Asian shares made modest gains Friday after China said its economy slowed in line with expectations, quashing fears data would show a "doomsday" scenario of the country heading for a hard landing.
The economy expanded 7.6 percent in the second quarter of this year, the slowest pace for more than three years, but investors were relieved the figure was not worse and some focused on the possibility it would spur new stimulus.
Hong Kong closed up 0.35 percent, or 67.52 points, at 19,092.63, Seoul jumped 1.54 percent, or 27.50 points, to finish at 1,812.89, while Sydney finished 0.35 percent, or 14.2 points, higher at 4,082.2.
But reaction was muted in China, where the Shanghai index edged up just 0.02 percent, or 0.41 points, to finish at 2,185.90.
Tokyo was also flat, adding 0.05 percent, or 4.11 points, to finish at 8,724.12.
"Chinese GDP data came in broadly in-line with official consensus numbers, but well ahead of the feared doomsday whisper numbers that had been circulating of something sub-7.0 percent," said Cameron Peacock at IG Markets in Australia.
Markets had slumped Thursday as nervousness mounted ahead of the release of the figures from China, a key engine of growth for the faltering global economy at a time Europe and the US are in economic peril.
But there was relief after the data met expectations. Most traders had already priced in the China figures and were happy to make a cautious return to the market following the previous day's sell-off.
"The fact the numbers are not as bad as people had feared gives the market a boost," Francis Lun, managing director at Lyncean Securities in Hong Kong, told Dow Jones Newswires.
"Also, the government is expected to further introduce monetary policies (such as a cut in banks' reserve requirements)," he said.
China has since December made three such cuts, reducing the amount of money banks must hold in reserve. Such cuts are meant to free up funds for lending and thus boost the economy.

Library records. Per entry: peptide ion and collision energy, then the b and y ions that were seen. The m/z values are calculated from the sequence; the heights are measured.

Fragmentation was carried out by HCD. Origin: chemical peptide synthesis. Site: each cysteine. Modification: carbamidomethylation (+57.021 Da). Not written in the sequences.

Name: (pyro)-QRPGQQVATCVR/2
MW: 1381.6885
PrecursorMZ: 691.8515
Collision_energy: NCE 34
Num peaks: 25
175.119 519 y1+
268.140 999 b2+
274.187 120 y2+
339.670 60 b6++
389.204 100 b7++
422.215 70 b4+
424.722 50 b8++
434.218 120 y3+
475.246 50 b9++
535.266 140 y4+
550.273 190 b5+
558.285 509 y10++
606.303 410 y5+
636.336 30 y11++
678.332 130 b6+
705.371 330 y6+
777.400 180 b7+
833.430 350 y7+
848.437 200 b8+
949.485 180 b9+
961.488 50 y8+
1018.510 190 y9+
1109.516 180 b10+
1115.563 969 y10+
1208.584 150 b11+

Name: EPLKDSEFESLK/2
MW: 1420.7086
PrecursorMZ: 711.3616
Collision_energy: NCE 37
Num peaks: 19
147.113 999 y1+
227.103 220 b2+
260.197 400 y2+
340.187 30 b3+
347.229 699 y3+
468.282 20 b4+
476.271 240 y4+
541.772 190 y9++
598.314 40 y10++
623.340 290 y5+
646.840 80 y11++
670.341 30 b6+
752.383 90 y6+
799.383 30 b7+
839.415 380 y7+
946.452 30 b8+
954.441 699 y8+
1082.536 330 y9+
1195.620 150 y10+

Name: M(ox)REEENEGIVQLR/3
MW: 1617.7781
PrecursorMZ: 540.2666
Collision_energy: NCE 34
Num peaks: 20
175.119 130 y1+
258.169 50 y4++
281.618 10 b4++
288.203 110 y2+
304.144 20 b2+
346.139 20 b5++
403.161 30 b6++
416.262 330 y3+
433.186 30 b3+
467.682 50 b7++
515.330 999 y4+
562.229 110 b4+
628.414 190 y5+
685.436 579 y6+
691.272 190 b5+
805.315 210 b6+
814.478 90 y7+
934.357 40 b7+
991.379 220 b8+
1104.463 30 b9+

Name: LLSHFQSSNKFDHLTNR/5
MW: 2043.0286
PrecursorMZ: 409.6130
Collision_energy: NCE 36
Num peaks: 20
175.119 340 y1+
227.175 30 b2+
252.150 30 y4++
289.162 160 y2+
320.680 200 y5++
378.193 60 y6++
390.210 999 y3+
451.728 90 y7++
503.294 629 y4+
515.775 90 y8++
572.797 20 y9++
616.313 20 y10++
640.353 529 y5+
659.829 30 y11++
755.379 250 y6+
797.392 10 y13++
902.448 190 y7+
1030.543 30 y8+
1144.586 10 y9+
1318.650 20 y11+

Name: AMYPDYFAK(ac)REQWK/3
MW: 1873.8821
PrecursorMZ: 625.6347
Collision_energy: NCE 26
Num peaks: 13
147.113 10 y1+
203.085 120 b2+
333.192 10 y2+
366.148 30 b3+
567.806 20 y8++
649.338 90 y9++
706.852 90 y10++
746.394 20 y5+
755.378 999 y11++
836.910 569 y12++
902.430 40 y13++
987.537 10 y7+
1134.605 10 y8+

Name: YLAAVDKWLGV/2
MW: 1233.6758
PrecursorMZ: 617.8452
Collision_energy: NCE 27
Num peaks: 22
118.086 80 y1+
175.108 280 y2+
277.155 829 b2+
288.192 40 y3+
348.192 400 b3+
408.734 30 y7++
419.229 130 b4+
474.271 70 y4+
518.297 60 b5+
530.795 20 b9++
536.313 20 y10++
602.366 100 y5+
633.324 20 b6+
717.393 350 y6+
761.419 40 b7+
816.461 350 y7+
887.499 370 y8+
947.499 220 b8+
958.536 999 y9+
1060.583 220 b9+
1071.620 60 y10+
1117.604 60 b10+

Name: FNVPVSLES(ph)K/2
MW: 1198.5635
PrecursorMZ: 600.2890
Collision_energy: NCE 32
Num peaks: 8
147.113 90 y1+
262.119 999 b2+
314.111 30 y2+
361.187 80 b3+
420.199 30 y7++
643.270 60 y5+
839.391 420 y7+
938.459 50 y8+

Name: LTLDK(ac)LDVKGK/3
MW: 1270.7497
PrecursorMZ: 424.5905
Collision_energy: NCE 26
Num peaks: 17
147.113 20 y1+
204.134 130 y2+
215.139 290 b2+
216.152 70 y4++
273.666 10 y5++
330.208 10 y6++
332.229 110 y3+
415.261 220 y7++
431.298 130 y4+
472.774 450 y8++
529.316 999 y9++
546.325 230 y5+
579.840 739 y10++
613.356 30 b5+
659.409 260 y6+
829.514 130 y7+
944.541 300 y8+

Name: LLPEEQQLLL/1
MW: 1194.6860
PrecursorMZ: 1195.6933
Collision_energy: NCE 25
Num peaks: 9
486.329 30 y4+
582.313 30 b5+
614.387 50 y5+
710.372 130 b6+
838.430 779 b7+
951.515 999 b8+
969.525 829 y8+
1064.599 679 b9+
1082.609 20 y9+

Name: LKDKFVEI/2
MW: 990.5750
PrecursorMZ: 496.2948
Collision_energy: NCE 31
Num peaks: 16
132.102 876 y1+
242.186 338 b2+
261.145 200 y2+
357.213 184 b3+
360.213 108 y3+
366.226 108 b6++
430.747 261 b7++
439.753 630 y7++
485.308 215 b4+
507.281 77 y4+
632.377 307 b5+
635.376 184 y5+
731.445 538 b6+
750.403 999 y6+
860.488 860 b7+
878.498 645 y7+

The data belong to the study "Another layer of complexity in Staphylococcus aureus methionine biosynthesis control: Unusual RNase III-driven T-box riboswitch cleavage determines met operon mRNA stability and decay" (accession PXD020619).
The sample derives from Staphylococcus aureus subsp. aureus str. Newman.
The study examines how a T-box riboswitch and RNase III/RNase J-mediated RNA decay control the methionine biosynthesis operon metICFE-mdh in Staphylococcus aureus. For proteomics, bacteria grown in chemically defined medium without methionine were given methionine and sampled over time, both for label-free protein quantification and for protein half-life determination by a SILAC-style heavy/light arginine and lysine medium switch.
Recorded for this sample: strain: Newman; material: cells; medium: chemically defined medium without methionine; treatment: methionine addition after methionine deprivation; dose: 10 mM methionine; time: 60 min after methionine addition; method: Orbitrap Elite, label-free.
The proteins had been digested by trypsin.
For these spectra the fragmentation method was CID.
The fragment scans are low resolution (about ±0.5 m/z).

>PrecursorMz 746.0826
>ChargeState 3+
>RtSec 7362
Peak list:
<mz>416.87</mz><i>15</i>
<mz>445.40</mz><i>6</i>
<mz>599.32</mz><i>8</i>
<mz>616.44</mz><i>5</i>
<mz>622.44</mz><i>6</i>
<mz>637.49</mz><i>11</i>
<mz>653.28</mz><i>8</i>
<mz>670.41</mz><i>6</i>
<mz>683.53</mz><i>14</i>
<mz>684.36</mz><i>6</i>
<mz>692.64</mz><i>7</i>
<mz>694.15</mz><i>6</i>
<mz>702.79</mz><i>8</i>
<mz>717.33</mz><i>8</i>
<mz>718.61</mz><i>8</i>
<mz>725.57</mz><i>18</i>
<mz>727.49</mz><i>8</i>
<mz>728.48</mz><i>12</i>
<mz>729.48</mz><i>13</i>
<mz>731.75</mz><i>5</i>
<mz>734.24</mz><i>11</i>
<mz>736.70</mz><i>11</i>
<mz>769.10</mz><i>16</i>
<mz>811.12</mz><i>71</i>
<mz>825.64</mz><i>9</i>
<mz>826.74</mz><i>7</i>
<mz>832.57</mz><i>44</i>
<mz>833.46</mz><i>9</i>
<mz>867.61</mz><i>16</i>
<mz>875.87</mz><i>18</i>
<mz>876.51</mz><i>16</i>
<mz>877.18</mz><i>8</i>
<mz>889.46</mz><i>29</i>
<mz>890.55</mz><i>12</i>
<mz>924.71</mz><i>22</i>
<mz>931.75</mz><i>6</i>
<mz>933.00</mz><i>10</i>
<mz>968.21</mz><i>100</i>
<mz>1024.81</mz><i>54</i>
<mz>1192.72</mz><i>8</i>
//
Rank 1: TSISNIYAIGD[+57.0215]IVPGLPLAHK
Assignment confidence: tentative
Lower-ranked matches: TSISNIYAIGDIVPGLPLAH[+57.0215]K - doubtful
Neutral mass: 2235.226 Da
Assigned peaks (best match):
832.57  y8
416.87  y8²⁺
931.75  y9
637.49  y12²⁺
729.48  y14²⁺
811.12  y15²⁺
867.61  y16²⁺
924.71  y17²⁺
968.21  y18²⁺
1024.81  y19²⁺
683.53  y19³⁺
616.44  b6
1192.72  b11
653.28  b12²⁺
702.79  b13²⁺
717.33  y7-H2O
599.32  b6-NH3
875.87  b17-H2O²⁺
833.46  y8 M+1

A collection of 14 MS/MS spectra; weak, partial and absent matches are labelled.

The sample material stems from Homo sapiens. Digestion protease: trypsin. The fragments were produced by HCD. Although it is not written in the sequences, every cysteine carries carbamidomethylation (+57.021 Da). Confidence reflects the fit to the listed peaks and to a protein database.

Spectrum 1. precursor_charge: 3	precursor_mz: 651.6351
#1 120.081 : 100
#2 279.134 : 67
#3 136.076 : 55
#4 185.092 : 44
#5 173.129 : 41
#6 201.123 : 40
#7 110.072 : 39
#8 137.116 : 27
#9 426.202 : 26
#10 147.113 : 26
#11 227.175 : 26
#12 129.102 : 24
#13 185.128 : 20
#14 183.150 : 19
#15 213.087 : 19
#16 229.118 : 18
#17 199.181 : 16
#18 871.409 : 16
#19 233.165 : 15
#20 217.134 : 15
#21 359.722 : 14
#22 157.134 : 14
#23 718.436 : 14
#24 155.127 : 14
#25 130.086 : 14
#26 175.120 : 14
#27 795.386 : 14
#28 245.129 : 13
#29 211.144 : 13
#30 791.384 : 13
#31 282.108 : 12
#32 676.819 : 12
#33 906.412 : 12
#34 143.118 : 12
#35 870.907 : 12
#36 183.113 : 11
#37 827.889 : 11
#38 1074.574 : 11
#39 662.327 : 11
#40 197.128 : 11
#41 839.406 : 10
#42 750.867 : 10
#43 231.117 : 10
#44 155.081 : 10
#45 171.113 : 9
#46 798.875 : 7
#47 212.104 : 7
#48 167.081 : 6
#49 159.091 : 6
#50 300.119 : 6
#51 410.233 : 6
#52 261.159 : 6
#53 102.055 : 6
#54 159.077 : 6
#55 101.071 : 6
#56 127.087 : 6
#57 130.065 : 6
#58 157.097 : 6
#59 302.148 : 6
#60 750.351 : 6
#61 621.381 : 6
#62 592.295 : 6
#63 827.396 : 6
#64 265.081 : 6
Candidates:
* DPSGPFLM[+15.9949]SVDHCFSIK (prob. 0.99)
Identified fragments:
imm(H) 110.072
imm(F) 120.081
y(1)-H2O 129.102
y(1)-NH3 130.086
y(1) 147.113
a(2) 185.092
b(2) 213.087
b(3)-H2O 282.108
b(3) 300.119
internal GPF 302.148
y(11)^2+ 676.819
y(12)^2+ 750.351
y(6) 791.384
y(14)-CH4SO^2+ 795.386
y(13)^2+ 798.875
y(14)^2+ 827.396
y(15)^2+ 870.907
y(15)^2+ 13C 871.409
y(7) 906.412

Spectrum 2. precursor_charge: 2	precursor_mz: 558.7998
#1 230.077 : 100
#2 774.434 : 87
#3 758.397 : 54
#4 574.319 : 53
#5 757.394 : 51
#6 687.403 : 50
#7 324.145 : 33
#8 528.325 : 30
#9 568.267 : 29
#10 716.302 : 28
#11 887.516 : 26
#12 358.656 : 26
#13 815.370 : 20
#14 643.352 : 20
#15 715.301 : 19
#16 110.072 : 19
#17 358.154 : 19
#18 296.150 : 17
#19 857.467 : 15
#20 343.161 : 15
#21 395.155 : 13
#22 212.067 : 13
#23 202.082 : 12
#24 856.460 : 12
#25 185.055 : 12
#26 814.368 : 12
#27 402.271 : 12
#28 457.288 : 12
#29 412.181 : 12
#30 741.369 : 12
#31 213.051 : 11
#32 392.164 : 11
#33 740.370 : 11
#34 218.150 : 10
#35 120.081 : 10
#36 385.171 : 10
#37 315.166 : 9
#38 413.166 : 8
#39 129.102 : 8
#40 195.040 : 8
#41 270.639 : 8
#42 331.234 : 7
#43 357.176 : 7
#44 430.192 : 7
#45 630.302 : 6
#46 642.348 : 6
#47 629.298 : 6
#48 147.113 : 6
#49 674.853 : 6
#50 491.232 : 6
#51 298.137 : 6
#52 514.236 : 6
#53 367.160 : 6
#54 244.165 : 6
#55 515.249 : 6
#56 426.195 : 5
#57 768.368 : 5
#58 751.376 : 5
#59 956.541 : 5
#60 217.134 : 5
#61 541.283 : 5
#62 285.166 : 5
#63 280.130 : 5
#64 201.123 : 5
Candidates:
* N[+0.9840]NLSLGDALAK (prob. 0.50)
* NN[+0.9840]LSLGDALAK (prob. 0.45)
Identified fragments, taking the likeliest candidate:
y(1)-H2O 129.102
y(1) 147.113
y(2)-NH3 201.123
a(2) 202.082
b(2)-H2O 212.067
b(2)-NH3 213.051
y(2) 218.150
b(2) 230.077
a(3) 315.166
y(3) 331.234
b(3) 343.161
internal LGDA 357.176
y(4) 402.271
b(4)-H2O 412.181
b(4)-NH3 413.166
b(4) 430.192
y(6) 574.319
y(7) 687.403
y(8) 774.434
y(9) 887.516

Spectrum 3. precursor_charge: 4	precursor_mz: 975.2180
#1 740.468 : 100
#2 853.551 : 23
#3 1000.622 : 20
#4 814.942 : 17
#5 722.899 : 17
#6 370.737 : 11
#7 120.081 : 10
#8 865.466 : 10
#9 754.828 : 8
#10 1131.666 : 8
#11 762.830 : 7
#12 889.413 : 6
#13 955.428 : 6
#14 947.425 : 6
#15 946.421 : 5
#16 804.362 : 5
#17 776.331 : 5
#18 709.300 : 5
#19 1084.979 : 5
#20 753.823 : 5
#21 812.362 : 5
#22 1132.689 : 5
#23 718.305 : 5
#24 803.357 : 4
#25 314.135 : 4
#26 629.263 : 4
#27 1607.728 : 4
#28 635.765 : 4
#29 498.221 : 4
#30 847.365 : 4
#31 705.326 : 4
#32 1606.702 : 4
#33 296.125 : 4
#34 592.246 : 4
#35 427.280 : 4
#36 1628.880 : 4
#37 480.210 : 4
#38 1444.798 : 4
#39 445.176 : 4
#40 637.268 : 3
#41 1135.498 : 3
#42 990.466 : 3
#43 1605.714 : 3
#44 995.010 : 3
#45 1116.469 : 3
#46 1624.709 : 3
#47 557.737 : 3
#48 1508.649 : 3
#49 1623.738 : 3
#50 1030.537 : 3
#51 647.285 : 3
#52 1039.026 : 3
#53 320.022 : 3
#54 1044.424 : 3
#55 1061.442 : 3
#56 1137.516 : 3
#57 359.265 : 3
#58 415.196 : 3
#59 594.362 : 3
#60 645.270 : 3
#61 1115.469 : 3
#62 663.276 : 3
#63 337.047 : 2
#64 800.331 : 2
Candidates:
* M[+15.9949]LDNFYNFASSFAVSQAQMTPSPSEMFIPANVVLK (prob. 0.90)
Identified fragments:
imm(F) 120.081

The government has also cut interest rates twice since the beginning of June.
The data from the National Bureau of Statistics showed that second-quarter expansion pulled down growth for the world's second-largest economy to 7.8 percent for the first half of the year.
The 7.6 percent second quarter growth was the slowest since 6.6 percent in the first quarter of 2009 when China and the rest of the world were struggling to emerge from the financial crisis.
The government's full-year growth target is 7.5 percent.
Growth in retail sales, the main gauge of consumer spending, continued to slow in June, the bureau said, as did output from China's millions of factories and workshops.
Friday's data capped a week of economic indicators from the world's second-biggest economy, which mostly confirmed that economic growth is slowing.
On currency markets, the euro was under pressure after ratings agency Moody's downgraded Italy's government bond rating.
The common currency bought $1.2207 and 96.71 yen in afternoon trade, from $1.2203 and 96.75 yen in New York. The dollar fetched 79.25 yen against 79.28 yen.
Oil slipped on the data from China, which is the world's largest energy consumer.
New York's main contract, light sweet crude for delivery in August, fell seven cents to $86.01 a barrel in the afternoon and Brent North Sea crude for August delivery shed 16 cents to $100.91.
Gold was worth $1,583.22 an ounce at 1040 GMT, compared with $1,564.75 late Thursday.
In other markets:
-- Wellington fell 0.17 percent, or 5.99 points, to 3,495.41.
Telecom Corp. was down 1.2 percent at NZ$2.55, Fletcher Building was off 1.8 percent at NZ$5.98 and Chorus slipped 1.5 percent to NZ$3.28.
-- Taipei fell 0.37 percent, or 26.66 points, to 7,104.27.
Taiwan Semiconductor Manufacturing Co. was 0.13 percent higher at Tw$75.8 while China Steel fell 0.72 percent to Tw$27.4.
-- Manila closed 0.18 percent, or 9.33 points, higher at 5,214.52.
Ayala Land Inc. fell 0.24 percent to 20.65 points while Philippine Long Distance Telephone Co. gained 4.0 percent to 2,700 pesos.
-- Singapore closed up 0.79 percent, or 23.52 points, at 2,995.56.
Fraser and Neave gained 5.27 percent to Sg$7.79 and Singapore Telecommunications rose 2.97 percent to Sg$3.47.
-- Kuala Lumpur stocks edged up 0.05 percent, or 0.89 points, to 1,626.38.
Telekom Malaysia gained 1.89 percent to 5.92 ringgit, while financial firm CIMB Group Holdings added 0.13 percent to 7.87.
-- Jakarta closed 0.89 percent, or 35.55 points, higher at 4,019.67.
Telkom rose 2.4 percent to 8,650 rupiah, Aneka Tambang gained 0.75 percent to 1,340 rupiah and Astra Agro Lestari rose 2.64 percent to 23,300 rupiah.
-- Bangkok added 1.44 percent, or 17.16 points, to 1,210.29.
Banpu gained 0.44 percent to 456.00 baht, while PTT added 1.52 percent to 334.00 baht.
-- Mumbai slid 0.11 percent or 18.85 points to 17,213.7 in cautious trade with annual inflation data due Monday.
India's largest private aluminium producer Hindalco fell 2.11 percent to 125.7 rupees.
The country's biggest outsourcing firm TCS rose 1.1 percent to 1,249.65 rupees, a day after posting a greater-than-expected 38 percent rise in quarterly profit.